The professional role of project managers is becoming increasingly defined, and higher demands are being put on project managers within organisations. There is now expectation that project managers will have undertaken specific project management training.
With this increased professionalism amongst project managers comes upset when the term is misused. The Apprentice is one such example.
Over the last few years, team leaders on the Apprentice have gradually started calling themselves Project Managers, and this is now consistent throughout the series. Trained and certified project managers object to the term, citing that the Apprentice undervalues the profession because the candidates don’t use any defined project management framework or techniques.
Further to this, there is some debate about whether the weekly tasks can even be called projects due to their short and sales-based nature.
Defining a project
It’s very important for managers to recognise a project before it starts, and to assign a project manager to oversee it. Conversely, it’s important not to make a mountain out of a molehill by assigning the word ‘project’ to everyday, ongoing tasks.
Type “what is a project?” into Google and you get the definition “An individual or collaborative enterprise planned and designed to achieve an aim.” If you look at it in those terms then, yes, the weekly tasks on the Apprentice can be called projects. They are collaborative enterprises and they do have to achieve an aim – to make the more money than the other team.
In the business sense of a project, though, the case is less clear. Wikipedia’s definition of a project in relation to project management is “a management environment that is created for the purpose of delivering one or more business products according to a specified business case”. On The Apprentice, the projects are so hurried and seemingly, slapdash, that no real management environment is created.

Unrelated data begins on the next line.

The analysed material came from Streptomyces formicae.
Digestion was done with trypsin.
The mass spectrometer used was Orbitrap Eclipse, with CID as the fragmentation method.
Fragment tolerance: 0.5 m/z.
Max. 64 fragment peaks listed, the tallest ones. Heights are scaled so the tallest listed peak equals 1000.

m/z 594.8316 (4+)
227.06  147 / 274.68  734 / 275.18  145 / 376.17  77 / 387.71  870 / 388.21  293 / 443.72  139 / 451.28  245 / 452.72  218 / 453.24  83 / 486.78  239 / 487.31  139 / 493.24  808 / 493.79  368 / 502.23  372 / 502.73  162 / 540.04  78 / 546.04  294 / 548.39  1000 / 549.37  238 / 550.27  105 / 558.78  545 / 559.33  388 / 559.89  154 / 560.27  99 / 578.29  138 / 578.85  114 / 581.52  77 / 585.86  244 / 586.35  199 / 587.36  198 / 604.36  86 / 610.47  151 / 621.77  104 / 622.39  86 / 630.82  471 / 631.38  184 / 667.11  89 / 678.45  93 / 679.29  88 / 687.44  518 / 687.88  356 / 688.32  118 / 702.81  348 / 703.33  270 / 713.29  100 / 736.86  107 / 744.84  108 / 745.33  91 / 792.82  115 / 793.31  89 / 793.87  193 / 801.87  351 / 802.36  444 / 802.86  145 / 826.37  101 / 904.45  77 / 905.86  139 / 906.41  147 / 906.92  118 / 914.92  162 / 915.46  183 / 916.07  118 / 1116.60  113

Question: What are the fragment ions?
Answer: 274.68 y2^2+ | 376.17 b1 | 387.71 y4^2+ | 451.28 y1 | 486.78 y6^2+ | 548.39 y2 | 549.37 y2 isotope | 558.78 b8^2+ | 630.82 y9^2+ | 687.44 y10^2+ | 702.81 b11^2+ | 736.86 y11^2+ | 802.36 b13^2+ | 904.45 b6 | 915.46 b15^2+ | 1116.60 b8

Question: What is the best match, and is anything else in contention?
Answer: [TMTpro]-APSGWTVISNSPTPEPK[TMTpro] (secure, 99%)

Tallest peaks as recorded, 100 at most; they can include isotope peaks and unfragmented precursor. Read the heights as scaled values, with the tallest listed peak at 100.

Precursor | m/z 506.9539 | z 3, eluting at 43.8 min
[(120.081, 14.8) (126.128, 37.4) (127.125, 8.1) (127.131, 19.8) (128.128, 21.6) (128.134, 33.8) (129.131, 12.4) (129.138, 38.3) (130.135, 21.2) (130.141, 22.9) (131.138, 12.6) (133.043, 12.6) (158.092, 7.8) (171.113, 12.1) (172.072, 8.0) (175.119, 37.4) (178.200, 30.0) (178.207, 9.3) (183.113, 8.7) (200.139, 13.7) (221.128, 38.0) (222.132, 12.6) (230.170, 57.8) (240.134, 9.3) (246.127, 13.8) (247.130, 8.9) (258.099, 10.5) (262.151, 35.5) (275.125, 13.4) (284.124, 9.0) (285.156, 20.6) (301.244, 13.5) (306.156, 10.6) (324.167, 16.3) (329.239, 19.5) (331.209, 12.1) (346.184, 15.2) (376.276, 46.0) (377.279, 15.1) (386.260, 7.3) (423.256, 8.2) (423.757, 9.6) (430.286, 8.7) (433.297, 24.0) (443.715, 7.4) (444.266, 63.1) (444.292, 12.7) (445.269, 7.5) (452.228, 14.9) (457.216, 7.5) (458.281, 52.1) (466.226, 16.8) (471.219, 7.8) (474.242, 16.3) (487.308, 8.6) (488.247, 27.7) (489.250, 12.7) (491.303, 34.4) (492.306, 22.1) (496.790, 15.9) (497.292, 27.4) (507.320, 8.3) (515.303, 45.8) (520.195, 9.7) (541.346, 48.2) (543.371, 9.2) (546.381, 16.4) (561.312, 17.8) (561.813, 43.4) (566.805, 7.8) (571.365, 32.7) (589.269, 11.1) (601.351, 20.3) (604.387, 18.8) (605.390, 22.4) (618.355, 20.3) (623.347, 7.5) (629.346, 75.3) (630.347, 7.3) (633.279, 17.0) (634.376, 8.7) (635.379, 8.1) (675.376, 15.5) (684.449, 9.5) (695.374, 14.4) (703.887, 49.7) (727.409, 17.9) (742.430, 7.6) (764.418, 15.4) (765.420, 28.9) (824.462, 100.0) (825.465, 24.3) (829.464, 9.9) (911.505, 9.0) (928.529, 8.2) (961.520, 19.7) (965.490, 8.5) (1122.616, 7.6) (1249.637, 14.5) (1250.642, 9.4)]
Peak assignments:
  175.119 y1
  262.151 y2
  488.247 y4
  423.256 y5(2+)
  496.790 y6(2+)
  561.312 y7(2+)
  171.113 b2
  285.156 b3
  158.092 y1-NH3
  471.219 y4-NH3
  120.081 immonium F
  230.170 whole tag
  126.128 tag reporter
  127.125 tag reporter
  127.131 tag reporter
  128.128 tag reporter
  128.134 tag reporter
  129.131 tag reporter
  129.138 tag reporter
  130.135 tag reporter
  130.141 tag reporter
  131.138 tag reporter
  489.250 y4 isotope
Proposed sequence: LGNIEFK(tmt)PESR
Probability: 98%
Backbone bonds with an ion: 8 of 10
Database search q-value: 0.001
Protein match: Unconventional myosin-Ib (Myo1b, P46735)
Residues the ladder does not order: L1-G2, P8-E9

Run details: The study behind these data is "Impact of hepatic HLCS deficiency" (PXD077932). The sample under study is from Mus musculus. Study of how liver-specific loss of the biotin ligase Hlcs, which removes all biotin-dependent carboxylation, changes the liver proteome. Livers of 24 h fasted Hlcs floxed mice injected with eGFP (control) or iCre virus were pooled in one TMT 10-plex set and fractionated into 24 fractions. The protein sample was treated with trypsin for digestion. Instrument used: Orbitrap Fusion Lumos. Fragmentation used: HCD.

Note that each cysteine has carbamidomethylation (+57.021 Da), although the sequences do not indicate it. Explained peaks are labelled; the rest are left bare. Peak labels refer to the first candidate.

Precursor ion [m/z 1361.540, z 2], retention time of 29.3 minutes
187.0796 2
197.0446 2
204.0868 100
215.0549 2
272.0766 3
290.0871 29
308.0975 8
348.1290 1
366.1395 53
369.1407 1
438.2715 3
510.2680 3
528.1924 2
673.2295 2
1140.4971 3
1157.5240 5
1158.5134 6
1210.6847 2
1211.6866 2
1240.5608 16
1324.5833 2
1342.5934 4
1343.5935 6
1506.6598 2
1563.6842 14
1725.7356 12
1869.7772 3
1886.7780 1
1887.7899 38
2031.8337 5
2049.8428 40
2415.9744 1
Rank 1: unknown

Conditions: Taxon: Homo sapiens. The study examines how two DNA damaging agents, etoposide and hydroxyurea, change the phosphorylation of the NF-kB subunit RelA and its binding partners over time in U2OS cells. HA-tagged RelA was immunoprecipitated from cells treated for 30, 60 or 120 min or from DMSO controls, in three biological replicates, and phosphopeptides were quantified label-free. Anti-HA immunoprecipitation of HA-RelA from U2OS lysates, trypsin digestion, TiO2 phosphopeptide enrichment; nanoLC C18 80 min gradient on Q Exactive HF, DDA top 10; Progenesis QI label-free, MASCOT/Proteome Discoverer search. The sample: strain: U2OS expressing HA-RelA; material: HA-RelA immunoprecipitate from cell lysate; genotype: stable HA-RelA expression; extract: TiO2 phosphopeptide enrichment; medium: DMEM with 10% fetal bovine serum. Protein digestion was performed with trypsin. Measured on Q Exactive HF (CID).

Defining a project manager
A project manager is a professional individual who is ultimately responsible for the success of a project as defined above.
The worry is that people in the real world are doing exactly the same as on the Apprentice, and wrongly defining projects and the role of the project manager when something needs to be done within an organisation and someone is nominated to make it happen. Yes, that person is sure to be skilled in the industry and probably a good people manager. They may even get the project done. But, without
proper project management training, how can they be sure of getting the best results most efficiently?
The first task for a contracted/appointed project manager is to clearly define the project, its aims and expected outcomes. They then work out a plan to achieve those aims, working backwards step-by-step and defining milestones along the way. A project manager delegates after careful consideration of the skills available in the team.
We see little of the crucial planning stages on The Apprentice, thus fuelling the fire from the project management profession…although it’s possible that the PMs do spend more time planning but it’s lost in editing. At the very least, we know their plans rarely stay on track and that they have not put contingencies in place for when things go wrong.
We’ve written lots more on the kind of skills a project manager needs to have, and the tasks they need to undertake, in our post on what makes a good project manager.
The Apprentice and Project Management
Whilst the Apprentice weekly tasks can only be loosely described as projects, the whole series could be. A candidate hoping to win should define this as their ultimate goal and work out what steps they need to get there. Most importantly, they’ll need strong PM skills to be able to adapt their plan to the individual challenges they face each week, making sure they display the strengths that Lord Sugar is looking for.
Someone doesn’t become a project manager because they are given the title. You can only become a true project manager through training, experience and by recognising the right tasks as projects.
Similar posts you may like:
- Adapting PRINCE2
- What to look for in a Project Manager
- Project Management Means People Management
- PRINCE2 Project Initiation Document Template
- PRINCE2 Methodology & PRINCE2 Structure